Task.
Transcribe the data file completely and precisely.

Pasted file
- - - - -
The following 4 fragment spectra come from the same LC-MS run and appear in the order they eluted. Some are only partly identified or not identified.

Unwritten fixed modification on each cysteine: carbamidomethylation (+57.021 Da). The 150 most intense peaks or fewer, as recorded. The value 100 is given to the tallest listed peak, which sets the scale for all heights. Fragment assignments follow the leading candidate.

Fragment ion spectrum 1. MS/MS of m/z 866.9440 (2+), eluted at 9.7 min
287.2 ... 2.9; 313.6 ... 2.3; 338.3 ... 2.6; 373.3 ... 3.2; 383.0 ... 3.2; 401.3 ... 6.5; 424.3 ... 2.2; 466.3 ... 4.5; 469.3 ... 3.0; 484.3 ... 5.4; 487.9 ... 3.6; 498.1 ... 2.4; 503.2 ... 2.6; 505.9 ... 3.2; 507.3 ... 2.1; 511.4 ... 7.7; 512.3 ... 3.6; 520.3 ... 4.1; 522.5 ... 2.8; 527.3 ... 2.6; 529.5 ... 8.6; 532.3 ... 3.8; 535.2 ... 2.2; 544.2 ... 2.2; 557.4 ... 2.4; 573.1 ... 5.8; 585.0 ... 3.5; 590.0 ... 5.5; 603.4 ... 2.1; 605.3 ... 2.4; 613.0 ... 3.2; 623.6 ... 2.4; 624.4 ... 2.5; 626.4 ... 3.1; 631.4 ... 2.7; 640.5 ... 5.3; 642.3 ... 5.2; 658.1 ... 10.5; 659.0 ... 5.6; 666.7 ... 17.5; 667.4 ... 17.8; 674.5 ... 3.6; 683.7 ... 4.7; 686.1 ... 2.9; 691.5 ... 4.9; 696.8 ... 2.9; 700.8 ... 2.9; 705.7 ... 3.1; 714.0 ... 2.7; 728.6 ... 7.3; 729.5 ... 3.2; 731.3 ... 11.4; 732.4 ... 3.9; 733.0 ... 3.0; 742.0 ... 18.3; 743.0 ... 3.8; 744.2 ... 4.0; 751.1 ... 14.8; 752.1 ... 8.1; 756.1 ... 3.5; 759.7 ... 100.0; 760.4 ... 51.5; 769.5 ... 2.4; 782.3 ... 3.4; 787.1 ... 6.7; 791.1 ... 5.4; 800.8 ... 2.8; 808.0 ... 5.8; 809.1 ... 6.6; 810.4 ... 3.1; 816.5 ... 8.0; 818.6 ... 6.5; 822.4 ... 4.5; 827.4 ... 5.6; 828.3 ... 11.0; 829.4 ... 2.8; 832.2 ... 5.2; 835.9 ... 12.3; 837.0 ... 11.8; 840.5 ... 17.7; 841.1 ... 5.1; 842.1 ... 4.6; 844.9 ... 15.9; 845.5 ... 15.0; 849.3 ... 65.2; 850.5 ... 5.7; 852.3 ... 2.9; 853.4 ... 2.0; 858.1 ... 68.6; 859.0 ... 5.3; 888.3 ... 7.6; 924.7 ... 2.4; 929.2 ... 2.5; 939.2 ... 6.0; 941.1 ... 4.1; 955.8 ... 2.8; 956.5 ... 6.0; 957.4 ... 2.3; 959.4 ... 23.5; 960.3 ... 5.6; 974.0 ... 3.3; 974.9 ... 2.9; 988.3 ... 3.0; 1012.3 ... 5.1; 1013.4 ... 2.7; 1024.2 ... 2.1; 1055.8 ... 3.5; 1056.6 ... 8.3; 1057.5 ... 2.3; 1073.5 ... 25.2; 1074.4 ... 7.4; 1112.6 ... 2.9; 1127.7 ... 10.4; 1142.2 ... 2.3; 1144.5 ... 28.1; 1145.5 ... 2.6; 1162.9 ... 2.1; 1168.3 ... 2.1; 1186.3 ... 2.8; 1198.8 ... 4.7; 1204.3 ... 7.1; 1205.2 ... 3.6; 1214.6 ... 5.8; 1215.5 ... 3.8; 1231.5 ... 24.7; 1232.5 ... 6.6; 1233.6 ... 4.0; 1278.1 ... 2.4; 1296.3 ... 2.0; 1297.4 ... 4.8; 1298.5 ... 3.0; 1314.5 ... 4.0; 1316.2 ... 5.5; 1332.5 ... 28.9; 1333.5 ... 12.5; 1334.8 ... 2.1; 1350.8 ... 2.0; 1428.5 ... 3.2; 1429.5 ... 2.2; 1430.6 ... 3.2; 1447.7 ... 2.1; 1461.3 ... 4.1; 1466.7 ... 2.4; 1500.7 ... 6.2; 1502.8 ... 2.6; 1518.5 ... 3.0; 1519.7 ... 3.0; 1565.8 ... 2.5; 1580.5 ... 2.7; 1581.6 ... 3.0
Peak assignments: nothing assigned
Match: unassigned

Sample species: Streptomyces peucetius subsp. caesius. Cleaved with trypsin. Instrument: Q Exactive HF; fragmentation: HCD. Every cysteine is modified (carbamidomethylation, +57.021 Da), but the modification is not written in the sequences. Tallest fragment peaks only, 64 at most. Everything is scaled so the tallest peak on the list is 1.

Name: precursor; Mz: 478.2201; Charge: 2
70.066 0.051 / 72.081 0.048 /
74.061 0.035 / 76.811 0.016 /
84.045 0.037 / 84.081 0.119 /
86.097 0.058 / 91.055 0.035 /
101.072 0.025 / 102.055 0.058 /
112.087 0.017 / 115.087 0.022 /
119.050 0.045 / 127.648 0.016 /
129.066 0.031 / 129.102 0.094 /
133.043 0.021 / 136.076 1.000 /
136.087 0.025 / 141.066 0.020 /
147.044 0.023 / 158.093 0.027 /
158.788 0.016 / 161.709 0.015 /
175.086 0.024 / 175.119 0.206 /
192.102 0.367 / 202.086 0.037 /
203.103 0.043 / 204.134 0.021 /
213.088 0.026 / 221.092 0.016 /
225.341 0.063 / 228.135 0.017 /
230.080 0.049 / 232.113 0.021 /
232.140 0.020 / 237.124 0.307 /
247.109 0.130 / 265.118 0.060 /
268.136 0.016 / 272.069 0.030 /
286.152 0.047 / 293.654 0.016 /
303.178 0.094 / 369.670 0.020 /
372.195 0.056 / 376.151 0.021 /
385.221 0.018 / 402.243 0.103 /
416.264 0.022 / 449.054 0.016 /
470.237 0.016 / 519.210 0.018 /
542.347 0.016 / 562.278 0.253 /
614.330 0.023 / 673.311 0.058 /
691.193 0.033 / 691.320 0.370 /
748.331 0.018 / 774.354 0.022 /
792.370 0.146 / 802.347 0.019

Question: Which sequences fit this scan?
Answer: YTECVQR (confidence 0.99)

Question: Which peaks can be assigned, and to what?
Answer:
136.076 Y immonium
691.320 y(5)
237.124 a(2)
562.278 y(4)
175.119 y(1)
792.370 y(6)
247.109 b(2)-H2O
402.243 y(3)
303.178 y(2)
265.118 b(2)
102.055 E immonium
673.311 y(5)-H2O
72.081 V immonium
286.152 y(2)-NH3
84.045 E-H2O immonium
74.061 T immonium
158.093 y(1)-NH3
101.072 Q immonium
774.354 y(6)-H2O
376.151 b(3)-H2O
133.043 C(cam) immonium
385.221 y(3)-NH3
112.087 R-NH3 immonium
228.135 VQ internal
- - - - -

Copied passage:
The following 4 fragment spectra come from the same LC-MS run and appear in the order they eluted. Some are only partly identified or not identified.

Unwritten fixed modification on each cysteine: carbamidomethylation (+57.021 Da). The 150 most intense peaks or fewer, as recorded. The value 100 is given to the tallest listed peak, which sets the scale for all heights. Fragment assignments follow the leading candidate.

Fragment ion spectrum 1. MS/MS of m/z 866.9440 (2+), eluted at 9.7 min
287.2 ... 2.9; 313.6 ... 2.3; 338.3 ... 2.6; 373.3 ... 3.2; 383.0 ... 3.2; 401.3 ... 6.5; 424.3 ... 2.2; 466.3 ... 4.5; 469.3 ... 3.0; 484.3 ... 5.4; 487.9 ... 3.6; 498.1 ... 2.4; 503.2 ... 2.6; 505.9 ... 3.2; 507.3 ... 2.1; 511.4 ... 7.7; 512.3 ... 3.6; 520.3 ... 4.1; 522.5 ... 2.8; 527.3 ... 2.6; 529.5 ... 8.6; 532.3 ... 3.8; 535.2 ... 2.2; 544.2 ... 2.2; 557.4 ... 2.4; 573.1 ... 5.8; 585.0 ... 3.5; 590.0 ... 5.5; 603.4 ... 2.1; 605.3 ... 2.4; 613.0 ... 3.2; 623.6 ... 2.4; 624.4 ... 2.5; 626.4 ... 3.1; 631.4 ... 2.7; 640.5 ... 5.3; 642.3 ... 5.2; 658.1 ... 10.5; 659.0 ... 5.6; 666.7 ... 17.5; 667.4 ... 17.8; 674.5 ... 3.6; 683.7 ... 4.7; 686.1 ... 2.9; 691.5 ... 4.9; 696.8 ... 2.9; 700.8 ... 2.9; 705.7 ... 3.1; 714.0 ... 2.7; 728.6 ... 7.3; 729.5 ... 3.2; 731.3 ... 11.4; 732.4 ... 3.9; 733.0 ... 3.0; 742.0 ... 18.3; 743.0 ... 3.8; 744.2 ... 4.0; 751.1 ... 14.8; 752.1 ... 8.1; 756.1 ... 3.5; 759.7 ... 100.0; 760.4 ... 51.5; 769.5 ... 2.4; 782.3 ... 3.4; 787.1 ... 6.7; 791.1 ... 5.4; 800.8 ... 2.8; 808.0 ... 5.8; 809.1 ... 6.6; 810.4 ... 3.1; 816.5 ... 8.0; 818.6 ... 6.5; 822.4 ... 4.5; 827.4 ... 5.6; 828.3 ... 11.0; 829.4 ... 2.8; 832.2 ... 5.2; 835.9 ... 12.3; 837.0 ... 11.8; 840.5 ... 17.7; 841.1 ... 5.1; 842.1 ... 4.6; 844.9 ... 15.9; 845.5 ... 15.0; 849.3 ... 65.2; 850.5 ... 5.7; 852.3 ... 2.9; 853.4 ... 2.0; 858.1 ... 68.6; 859.0 ... 5.3; 888.3 ... 7.6; 924.7 ... 2.4; 929.2 ... 2.5; 939.2 ... 6.0; 941.1 ... 4.1; 955.8 ... 2.8; 956.5 ... 6.0; 957.4 ... 2.3; 959.4 ... 23.5; 960.3 ... 5.6; 974.0 ... 3.3; 974.9 ... 2.9; 988.3 ... 3.0; 1012.3 ... 5.1; 1013.4 ... 2.7; 1024.2 ... 2.1; 1055.8 ... 3.5; 1056.6 ... 8.3; 1057.5 ... 2.3; 1073.5 ... 25.2; 1074.4 ... 7.4; 1112.6 ... 2.9; 1127.7 ... 10.4; 1142.2 ... 2.3; 1144.5 ... 28.1; 1145.5 ... 2.6; 1162.9 ... 2.1; 1168.3 ... 2.1; 1186.3 ... 2.8; 1198.8 ... 4.7; 1204.3 ... 7.1; 1205.2 ... 3.6; 1214.6 ... 5.8; 1215.5 ... 3.8; 1231.5 ... 24.7; 1232.5 ... 6.6; 1233.6 ... 4.0; 1278.1 ... 2.4; 1296.3 ... 2.0; 1297.4 ... 4.8; 1298.5 ... 3.0; 1314.5 ... 4.0; 1316.2 ... 5.5; 1332.5 ... 28.9; 1333.5 ... 12.5; 1334.8 ... 2.1; 1350.8 ... 2.0; 1428.5 ... 3.2; 1429.5 ... 2.2; 1430.6 ... 3.2; 1447.7 ... 2.1; 1461.3 ... 4.1; 1466.7 ... 2.4; 1500.7 ... 6.2; 1502.8 ... 2.6; 1518.5 ... 3.0; 1519.7 ... 3.0; 1565.8 ... 2.5; 1580.5 ... 2.7; 1581.6 ... 3.0
Peak assignments: nothing assigned
Match: unassigned

Sample species: Streptomyces peucetius subsp. caesius. Cleaved with trypsin. Instrument: Q Exactive HF; fragmentation: HCD. Every cysteine is modified (carbamidomethylation, +57.021 Da), but the modification is not written in the sequences. Tallest fragment peaks only, 64 at most. Everything is scaled so the tallest peak on the list is 1.

Name: precursor; Mz: 478.2201; Charge: 2
70.066 0.051 / 72.081 0.048 /
74.061 0.035 / 76.811 0.016 /
84.045 0.037 / 84.081 0.119 /
86.097 0.058 / 91.055 0.035 /
101.072 0.025 / 102.055 0.058 /
112.087 0.017 / 115.087 0.022 /
119.050 0.045 / 127.648 0.016 /
129.066 0.031 / 129.102 0.094 /
133.043 0.021 / 136.076 1.000 /
136.087 0.025 / 141.066 0.020 /
147.044 0.023 / 158.093 0.027 /
158.788 0.016 / 161.709 0.015 /
175.086 0.024 / 175.119 0.206 /
192.102 0.367 / 202.086 0.037 /
203.103 0.043 / 204.134 0.021 /
213.088 0.026 / 221.092 0.016 /
225.341 0.063 / 228.135 0.017 /
230.080 0.049 / 232.113 0.021 /
232.140 0.020 / 237.124 0.307 /
247.109 0.130 / 265.118 0.060 /
268.136 0.016 / 272.069 0.030 /
286.152 0.047 / 293.654 0.016 /
303.178 0.094 / 369.670 0.020 /
372.195 0.056 / 376.151 0.021 /
385.221 0.018 / 402.243 0.103 /
416.264 0.022 / 449.054 0.016 /
470.237 0.016 / 519.210 0.018 /
542.347 0.016 / 562.278 0.253 /
614.330 0.023 / 673.311 0.058 /
691.193 0.033 / 691.320 0.370 /
748.331 0.018 / 774.354 0.022 /
792.370 0.146 / 802.347 0.019

Question: Which sequences fit this scan?
Answer: YTECVQR (confidence 0.99)

Question: Which peaks can be assigned, and to what?
Answer:
136.076 Y immonium
691.320 y(5)
237.124 a(2)
562.278 y(4)
175.119 y(1)
792.370 y(6)
247.109 b(2)-H2O
402.243 y(3)
303.178 y(2)
265.118 b(2)
102.055 E immonium
673.311 y(5)-H2O
72.081 V immonium
286.152 y(2)-NH3
84.045 E-H2O immonium
74.061 T immonium
158.093 y(1)-NH3
101.072 Q immonium
774.354 y(6)-H2O
376.151 b(3)-H2O
133.043 C(cam) immonium
385.221 y(3)-NH3
112.087 R-NH3 immonium
228.135 VQ internal